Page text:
Lumbar muscle atrophy and increased relative intramuscular lipid concentration are not mitigated by daily artificial gravity after 60-day head-down tilt bed rest

De Martino, Enrico, Hides, Julie, Elliott, James M., Hoggarth, Mark, Zange, Jochen, Lindsay, Kirsty, Debuse, Dorothee, Winnard, Andrew, Beard, David, Cook, Jonathan A., Salomoni, Sauro Emerick, Weber, Tobias, Scott, Jonathan, Hodges, Paul W. and Caplan, Nick (2021) Lumbar muscle atrophy and increased relative intramuscular lipid concentration are not mitigated by daily artificial gravity after 60-day head-down tilt bed rest. Journal of Applied Physiology, 131 (1). pp. 356-368. ISSN 8750-7587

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Exposure to axial unloading induces adaptations in paraspinal muscles, as shown after spaceflights. This study investigated whether daily exposure to artificial gravity (AG) mitigated lumbar spine flattening and muscle atrophy associated with 60-day head-down tilt (HDT) bed rest (Earth-based space analogue). Twenty-four healthy individuals participated in the study: Eight received 30 minutes continuous AG; eight received 6x5 minutes AG, interspersed with rest periods; eight received no AG exposure (control group). Magnetic Resonance Imaging (MRI) of the lumbopelvic region was conducted at baseline (BDC) and at day 59 of HDT (HDT59). T1-weighted images were used to assess morphology of the lumbar spine (spinal length, intervertebral disc angles, disc area) and volumes of the lumbar multifidus (LM), lumbar erector spinae (LES), quadratus lumborum (QL), and psoas major (PM) muscles from L1/L2 to L5/S1 vertebral levels. A chemical shift-based 2‐point lipid/water Dixon sequence was used to evaluate muscle composition. Results showed that: spinal length and disc area increased (P<0.05); intervertebral disc angles (P<0.05) and muscle volumes of LM, LES, and QL reduced (P<0.01); and fat/water ratio for the LM and LES muscles increased (P<0.01) after HDT59 in all groups. Neither of the AG protocols mitigated the lumbar spinal deconditioning induced by HDT bed rest. The increase in lipid/water ratio in LM and LES muscles indicates an increased relative intramuscular lipid concentration. Altered muscle composition in atrophied muscles may impair lumbar spine function after body unloading, which could increase injury risk to vulnerable soft tissues. This relationship needs further investigation.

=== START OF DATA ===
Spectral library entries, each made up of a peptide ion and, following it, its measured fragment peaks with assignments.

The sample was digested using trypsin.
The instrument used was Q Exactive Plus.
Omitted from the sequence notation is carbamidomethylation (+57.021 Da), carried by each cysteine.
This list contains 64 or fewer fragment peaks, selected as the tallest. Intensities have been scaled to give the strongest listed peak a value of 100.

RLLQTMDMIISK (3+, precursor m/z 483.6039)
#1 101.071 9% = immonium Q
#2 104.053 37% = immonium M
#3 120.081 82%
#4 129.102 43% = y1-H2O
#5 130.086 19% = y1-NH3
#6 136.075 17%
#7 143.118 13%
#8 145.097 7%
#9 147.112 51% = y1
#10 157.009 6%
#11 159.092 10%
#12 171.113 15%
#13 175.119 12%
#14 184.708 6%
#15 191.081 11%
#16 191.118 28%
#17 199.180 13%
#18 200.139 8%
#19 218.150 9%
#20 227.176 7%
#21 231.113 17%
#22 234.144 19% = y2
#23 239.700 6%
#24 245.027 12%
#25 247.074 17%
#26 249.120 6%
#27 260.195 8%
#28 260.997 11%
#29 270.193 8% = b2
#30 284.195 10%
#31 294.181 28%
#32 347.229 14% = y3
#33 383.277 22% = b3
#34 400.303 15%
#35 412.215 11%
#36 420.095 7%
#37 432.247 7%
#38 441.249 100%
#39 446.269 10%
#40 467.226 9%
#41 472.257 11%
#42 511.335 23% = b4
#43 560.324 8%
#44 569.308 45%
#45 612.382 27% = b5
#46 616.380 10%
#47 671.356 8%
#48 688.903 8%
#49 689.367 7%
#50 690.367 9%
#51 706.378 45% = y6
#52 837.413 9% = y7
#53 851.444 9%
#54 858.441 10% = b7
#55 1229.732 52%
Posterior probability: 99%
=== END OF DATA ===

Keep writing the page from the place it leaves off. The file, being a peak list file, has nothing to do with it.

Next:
Item Type: Article
Additional Information: Funding information: The AGBRESA study was funded by the German Aerospace Center, the European Space Agency (contract number: 4000113871/15/NL/PG), and the National Aeronautics and Space Administration (contract number: 80JSC018P0078). The study was performed at the :ENVIHAB research facility of the DLR Institute of Aerospace Medicine. Funding for this selected project (ESA-HSO-U-LE-0629) was received from the STFC/UK Space Agency. This study was supported by the National Institute for Health Research (NIHR) Oxford Biomedical Research Center (BRC). P.W.H. is funded by a Fellowship from the National Health and Medical Research Council of Australia (NHMRC: APP1102905). S.E.S. is supported by a Program Grant from the NHMRC awarded to P.W.H. (APP1091302).
Uncontrolled Keywords: Short-arm centrifugation, paraspinal muscles, immobilization, magnetic resonance imaging
Subjects: B900 Others in Subjects allied to Medicine
C100 Biology
C600 Sports Science
Department: Faculties > Health and Life Sciences > Sport, Exercise and Rehabilitation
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Depositing User: John Coen
Date Deposited: 09 Jun 2021 12:27
Last Modified: 31 Jul 2021 10:01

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